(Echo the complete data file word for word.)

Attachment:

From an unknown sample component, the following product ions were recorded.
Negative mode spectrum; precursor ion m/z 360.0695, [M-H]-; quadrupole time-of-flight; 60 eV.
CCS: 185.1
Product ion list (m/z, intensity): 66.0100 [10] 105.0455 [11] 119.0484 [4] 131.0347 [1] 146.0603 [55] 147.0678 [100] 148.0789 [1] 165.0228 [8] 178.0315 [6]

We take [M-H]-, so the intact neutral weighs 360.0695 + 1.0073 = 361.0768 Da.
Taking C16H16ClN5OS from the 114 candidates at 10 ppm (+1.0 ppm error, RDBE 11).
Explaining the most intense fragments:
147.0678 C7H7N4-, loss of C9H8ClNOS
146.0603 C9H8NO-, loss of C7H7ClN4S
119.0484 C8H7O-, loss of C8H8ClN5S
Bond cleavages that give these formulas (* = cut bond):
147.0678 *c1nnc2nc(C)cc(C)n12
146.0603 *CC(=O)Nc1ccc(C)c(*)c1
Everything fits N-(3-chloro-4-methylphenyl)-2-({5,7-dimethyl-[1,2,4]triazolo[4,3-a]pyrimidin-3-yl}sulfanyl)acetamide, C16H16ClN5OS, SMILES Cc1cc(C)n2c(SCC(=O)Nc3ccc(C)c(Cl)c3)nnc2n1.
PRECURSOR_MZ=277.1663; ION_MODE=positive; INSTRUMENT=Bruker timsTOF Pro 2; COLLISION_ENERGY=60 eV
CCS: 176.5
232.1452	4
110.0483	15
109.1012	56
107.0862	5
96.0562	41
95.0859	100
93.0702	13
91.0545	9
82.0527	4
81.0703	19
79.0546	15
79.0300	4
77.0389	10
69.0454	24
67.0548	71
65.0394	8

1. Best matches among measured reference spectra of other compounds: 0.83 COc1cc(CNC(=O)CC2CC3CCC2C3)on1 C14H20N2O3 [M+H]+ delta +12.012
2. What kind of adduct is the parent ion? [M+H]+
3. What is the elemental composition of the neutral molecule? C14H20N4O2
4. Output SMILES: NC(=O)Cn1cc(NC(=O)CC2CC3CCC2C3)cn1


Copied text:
From an unknown sample component, the following product ions were recorded.
Negative mode spectrum; precursor ion m/z 360.0695, [M-H]-; quadrupole time-of-flight; 60 eV.
CCS: 185.1
Product ion list (m/z, intensity): 66.0100 [10] 105.0455 [11] 119.0484 [4] 131.0347 [1] 146.0603 [55] 147.0678 [100] 148.0789 [1] 165.0228 [8] 178.0315 [6]

We take [M-H]-, so the intact neutral weighs 360.0695 + 1.0073 = 361.0768 Da.
Taking C16H16ClN5OS from the 114 candidates at 10 ppm (+1.0 ppm error, RDBE 11).
Explaining the most intense fragments:
147.0678 C7H7N4-, loss of C9H8ClNOS
146.0603 C9H8NO-, loss of C7H7ClN4S
119.0484 C8H7O-, loss of C8H8ClN5S
Bond cleavages that give these formulas (* = cut bond):
147.0678 *c1nnc2nc(C)cc(C)n12
146.0603 *CC(=O)Nc1ccc(C)c(*)c1
Everything fits N-(3-chloro-4-methylphenyl)-2-({5,7-dimethyl-[1,2,4]triazolo[4,3-a]pyrimidin-3-yl}sulfanyl)acetamide, C16H16ClN5OS, SMILES Cc1cc(C)n2c(SCC(=O)Nc3ccc(C)c(Cl)c3)nnc2n1.
PRECURSOR_MZ=277.1663; ION_MODE=positive; INSTRUMENT=Bruker timsTOF Pro 2; COLLISION_ENERGY=60 eV
CCS: 176.5
232.1452	4
110.0483	15
109.1012	56
107.0862	5
96.0562	41
95.0859	100
93.0702	13
91.0545	9
82.0527	4
81.0703	19
79.0546	15
79.0300	4
77.0389	10
69.0454	24
67.0548	71
65.0394	8

1. Best matches among measured reference spectra of other compounds: 0.83 COc1cc(CNC(=O)CC2CC3CCC2C3)on1 C14H20N2O3 [M+H]+ delta +12.012
2. What kind of adduct is the parent ion? [M+H]+
3. What is the elemental composition of the neutral molecule? C14H20N4O2
4. Output SMILES: NC(=O)Cn1cc(NC(=O)CC2CC3CCC2C3)cn1